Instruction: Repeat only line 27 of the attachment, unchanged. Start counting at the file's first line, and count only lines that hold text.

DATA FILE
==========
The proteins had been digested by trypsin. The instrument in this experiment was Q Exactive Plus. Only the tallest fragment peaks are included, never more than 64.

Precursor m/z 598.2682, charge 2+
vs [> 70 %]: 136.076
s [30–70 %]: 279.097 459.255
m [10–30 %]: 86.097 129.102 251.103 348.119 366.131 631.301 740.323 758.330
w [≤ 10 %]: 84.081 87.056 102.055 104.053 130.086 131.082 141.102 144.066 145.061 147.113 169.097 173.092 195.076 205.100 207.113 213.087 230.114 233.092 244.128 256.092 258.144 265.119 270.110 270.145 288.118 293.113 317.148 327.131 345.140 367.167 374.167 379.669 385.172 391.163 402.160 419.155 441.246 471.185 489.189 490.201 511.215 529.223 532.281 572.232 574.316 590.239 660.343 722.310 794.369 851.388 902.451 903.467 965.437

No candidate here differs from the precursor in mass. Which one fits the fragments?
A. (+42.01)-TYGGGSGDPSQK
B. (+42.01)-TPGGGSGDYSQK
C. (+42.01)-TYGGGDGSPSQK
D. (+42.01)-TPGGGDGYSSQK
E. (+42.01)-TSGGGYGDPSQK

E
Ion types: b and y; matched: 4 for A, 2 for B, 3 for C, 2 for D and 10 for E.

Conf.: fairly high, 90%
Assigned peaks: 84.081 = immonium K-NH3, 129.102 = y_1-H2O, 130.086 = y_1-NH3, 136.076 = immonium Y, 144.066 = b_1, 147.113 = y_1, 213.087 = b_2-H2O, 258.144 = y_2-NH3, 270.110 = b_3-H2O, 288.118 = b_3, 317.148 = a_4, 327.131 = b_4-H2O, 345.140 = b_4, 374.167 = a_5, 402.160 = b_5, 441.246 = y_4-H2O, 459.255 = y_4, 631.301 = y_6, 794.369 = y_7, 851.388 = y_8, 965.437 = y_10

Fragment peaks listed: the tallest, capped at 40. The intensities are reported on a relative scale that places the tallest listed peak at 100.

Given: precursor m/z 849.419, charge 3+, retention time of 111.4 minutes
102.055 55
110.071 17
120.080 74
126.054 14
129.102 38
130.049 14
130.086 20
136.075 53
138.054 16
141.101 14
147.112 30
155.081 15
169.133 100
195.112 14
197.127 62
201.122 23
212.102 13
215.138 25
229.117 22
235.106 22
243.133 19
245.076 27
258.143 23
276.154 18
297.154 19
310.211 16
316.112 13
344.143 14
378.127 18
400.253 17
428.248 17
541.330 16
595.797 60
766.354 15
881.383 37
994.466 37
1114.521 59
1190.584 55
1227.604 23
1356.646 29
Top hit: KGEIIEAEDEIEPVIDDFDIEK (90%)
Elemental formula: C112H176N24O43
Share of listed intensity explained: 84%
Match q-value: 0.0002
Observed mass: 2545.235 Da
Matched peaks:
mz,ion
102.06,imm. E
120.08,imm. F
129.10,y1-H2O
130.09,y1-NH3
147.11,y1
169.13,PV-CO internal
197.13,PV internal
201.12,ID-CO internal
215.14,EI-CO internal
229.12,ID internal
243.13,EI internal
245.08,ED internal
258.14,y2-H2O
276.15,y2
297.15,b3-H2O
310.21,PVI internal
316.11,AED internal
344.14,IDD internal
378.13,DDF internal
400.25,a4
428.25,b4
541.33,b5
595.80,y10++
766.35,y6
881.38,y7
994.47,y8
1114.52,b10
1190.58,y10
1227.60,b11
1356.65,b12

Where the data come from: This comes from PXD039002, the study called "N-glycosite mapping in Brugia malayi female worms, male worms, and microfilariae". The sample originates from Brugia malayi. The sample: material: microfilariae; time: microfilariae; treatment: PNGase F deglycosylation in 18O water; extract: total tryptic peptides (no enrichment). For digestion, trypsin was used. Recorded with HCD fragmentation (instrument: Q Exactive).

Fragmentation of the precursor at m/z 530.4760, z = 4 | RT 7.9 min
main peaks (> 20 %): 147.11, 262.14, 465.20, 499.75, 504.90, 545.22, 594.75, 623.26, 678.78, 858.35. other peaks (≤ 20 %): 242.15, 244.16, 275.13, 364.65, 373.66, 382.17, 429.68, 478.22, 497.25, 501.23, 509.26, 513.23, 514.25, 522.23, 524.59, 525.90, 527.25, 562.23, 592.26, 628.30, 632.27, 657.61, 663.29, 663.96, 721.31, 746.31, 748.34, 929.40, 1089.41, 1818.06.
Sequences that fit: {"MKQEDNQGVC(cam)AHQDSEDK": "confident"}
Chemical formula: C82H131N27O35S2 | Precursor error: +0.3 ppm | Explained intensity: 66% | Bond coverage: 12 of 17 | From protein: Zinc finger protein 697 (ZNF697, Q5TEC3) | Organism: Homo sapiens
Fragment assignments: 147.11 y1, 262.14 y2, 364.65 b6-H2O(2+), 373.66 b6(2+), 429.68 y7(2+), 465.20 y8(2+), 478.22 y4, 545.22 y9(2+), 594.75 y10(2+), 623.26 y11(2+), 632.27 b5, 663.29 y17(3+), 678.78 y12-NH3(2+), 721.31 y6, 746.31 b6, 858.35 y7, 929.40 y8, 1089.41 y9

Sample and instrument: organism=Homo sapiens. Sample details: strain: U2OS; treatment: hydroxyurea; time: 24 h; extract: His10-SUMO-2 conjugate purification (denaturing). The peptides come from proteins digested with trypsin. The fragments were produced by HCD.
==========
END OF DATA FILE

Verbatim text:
138.054 16